Written by: Alexandra Jennings, McMaster biology graduate student

It is with great sadness that I share with you the passing of our Greenhouse manager, Mr. Art Yeas. He died unexpectedly at home this past weekend.

For the past 38 years, Art managed the on-campus greenhouse at McMaster University, taking care of the day-to-day running of the building as well as the care of over 217 different species of plants. He was responsible for the acquisition of countless rare and exotic plant species, both for his personal enjoyment, but more importantly, to enhance the awareness and understanding of plants and our natural environment for our students, staff and the community at large.

This past year was one of triumph for Art: by donating our bamboo shoots he helped feed the Giant Pandas at the Toronto Zoo; he was instrumental in the acquisition of three rare Titan Arum corms, two of which bloomed earlier this year; and this past July, he received the President’s Award for Outstanding Service in 2014. Art also helped increase the profile of our greenhouse by being the voice of the greenhouse twitter account, being on hand for drop-in tours, and by answering plant-related queries either in person or those submitted to our greenhouse website. He was constantly thinking of interesting ways we could bring the public into the greenhouse to experience firsthand, the biodiversity of our plant collection.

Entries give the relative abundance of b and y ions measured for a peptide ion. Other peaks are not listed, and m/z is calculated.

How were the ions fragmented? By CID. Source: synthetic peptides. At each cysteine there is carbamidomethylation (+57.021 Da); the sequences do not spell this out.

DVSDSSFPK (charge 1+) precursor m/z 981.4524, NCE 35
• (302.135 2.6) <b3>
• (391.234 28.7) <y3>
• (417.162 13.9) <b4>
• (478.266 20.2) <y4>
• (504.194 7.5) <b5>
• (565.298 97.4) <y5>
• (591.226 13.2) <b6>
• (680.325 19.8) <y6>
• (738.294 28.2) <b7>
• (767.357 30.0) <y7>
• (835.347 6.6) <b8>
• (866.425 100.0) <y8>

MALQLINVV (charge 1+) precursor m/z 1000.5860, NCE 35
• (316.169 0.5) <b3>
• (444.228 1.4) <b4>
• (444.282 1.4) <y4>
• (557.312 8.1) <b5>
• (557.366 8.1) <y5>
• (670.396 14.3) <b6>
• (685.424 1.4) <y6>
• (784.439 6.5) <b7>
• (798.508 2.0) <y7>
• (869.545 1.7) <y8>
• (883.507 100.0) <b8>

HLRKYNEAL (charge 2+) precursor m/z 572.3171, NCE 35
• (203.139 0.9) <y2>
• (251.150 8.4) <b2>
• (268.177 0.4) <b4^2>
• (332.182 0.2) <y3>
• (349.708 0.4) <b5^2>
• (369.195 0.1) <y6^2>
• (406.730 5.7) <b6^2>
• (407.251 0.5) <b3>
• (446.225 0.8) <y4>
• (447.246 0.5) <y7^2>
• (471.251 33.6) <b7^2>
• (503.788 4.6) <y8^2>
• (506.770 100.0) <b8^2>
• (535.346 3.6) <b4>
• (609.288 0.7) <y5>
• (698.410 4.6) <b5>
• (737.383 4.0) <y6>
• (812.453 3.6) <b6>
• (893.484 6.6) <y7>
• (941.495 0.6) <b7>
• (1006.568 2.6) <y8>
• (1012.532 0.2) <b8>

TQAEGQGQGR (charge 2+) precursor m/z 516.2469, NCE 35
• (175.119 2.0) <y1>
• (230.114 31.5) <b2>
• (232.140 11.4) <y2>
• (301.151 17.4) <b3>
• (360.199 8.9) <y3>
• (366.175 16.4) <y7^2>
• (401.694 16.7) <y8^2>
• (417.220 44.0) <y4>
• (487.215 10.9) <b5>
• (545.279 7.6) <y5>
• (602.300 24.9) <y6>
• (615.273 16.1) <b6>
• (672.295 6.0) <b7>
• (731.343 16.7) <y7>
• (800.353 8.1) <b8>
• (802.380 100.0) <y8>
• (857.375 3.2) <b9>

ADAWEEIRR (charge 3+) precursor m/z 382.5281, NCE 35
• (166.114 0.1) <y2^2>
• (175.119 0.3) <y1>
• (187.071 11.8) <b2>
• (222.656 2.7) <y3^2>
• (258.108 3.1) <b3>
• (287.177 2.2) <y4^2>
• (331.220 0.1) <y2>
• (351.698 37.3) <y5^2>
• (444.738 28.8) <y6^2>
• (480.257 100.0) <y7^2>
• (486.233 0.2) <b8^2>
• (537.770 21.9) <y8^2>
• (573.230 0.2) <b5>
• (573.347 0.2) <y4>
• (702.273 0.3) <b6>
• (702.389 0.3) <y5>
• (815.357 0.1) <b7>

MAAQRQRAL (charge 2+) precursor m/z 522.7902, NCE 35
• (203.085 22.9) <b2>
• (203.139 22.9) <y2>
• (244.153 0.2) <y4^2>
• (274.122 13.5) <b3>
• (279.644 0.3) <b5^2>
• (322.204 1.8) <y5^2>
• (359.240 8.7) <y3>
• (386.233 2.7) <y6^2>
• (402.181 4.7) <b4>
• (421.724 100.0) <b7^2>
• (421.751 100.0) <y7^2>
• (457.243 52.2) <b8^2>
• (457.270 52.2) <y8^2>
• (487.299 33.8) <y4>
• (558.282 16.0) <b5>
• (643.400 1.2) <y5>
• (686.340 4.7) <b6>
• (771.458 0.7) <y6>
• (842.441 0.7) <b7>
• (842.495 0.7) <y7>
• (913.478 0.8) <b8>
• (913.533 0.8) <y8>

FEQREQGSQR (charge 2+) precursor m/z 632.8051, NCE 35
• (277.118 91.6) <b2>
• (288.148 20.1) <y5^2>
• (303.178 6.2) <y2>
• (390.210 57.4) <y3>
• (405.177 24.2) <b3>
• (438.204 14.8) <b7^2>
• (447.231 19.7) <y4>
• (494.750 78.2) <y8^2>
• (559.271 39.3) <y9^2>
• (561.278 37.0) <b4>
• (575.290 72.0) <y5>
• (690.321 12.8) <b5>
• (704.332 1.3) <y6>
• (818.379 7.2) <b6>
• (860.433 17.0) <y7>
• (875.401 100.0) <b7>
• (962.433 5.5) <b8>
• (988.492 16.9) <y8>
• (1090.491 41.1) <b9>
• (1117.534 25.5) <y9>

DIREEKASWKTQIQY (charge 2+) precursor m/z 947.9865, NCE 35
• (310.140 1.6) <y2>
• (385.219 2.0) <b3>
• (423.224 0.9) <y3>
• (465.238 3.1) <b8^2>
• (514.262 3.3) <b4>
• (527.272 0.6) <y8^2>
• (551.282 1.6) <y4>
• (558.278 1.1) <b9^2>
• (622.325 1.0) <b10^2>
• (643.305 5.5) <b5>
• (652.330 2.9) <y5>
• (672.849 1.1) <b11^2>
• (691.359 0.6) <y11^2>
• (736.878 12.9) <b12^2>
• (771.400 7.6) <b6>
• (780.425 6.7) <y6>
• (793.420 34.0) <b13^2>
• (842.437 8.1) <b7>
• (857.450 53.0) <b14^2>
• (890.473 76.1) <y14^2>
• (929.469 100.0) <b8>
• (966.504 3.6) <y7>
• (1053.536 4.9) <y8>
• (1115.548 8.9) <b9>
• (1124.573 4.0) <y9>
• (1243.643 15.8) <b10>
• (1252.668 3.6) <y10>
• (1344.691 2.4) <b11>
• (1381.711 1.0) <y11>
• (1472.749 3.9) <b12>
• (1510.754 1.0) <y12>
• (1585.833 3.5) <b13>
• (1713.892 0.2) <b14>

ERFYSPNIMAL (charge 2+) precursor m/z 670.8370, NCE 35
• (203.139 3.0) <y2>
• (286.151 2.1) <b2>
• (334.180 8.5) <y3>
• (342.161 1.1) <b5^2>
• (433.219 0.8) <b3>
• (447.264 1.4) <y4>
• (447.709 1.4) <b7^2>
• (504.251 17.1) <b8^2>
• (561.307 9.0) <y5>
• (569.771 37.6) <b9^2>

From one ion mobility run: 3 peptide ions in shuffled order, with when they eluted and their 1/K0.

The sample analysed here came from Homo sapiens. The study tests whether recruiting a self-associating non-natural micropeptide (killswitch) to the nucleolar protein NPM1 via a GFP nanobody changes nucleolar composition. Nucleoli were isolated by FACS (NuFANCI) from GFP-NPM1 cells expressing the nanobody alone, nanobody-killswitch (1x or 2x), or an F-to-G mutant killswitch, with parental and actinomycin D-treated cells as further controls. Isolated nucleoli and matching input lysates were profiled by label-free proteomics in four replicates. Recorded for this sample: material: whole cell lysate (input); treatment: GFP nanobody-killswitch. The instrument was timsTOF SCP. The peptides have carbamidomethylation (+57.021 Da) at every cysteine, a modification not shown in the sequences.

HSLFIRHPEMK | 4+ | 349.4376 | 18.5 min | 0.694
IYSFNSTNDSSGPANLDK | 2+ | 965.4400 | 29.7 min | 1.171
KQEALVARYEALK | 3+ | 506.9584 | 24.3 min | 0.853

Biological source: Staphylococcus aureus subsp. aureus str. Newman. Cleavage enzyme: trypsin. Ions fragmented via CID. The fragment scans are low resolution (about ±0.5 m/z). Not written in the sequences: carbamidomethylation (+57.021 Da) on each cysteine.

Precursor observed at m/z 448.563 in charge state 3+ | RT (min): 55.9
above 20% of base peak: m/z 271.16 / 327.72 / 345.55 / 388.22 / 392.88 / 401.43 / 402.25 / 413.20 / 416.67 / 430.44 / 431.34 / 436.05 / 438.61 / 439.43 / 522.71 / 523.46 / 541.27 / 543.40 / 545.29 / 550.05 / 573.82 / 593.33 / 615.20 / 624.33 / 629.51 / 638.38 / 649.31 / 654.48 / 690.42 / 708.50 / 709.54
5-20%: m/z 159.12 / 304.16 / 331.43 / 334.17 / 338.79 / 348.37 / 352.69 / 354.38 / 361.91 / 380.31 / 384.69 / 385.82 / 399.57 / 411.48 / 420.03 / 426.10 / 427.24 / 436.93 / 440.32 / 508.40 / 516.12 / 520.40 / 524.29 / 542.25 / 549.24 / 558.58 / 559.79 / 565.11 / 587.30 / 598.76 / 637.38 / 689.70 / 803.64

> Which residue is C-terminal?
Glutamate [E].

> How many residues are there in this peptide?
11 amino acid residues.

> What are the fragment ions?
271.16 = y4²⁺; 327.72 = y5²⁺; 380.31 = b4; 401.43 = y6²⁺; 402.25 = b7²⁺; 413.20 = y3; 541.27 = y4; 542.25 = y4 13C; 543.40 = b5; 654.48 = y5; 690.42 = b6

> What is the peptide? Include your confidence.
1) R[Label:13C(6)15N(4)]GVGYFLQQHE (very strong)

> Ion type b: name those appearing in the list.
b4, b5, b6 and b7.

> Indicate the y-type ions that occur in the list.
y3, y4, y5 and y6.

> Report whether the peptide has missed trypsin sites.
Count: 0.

Over the past four years, I had the pleasure of interacting with Art first as a scared student, then as both a graduate researcher and a TA for the second year biology plant course. Art was always available to ask random questions about my home garden, identify pests on my house plants, and as an open ear to complaints about how poorly I thought my research plants looked. By talking to Art I was kept apprised of all the goings-on in the department, much to my enjoyment, and the gossip and our conversations will be greatly missed.

I didn’t get the chance to thank you for all the help you provided me: helping me set up experiments; choose the right fertilizers and soil mixes; water my plants on weekends when I didn’t want to make the drive to Hamilton; and more importantly, by being a wonderful friend. There is an emptiness to the greenhouse now, a void that cannot be filled.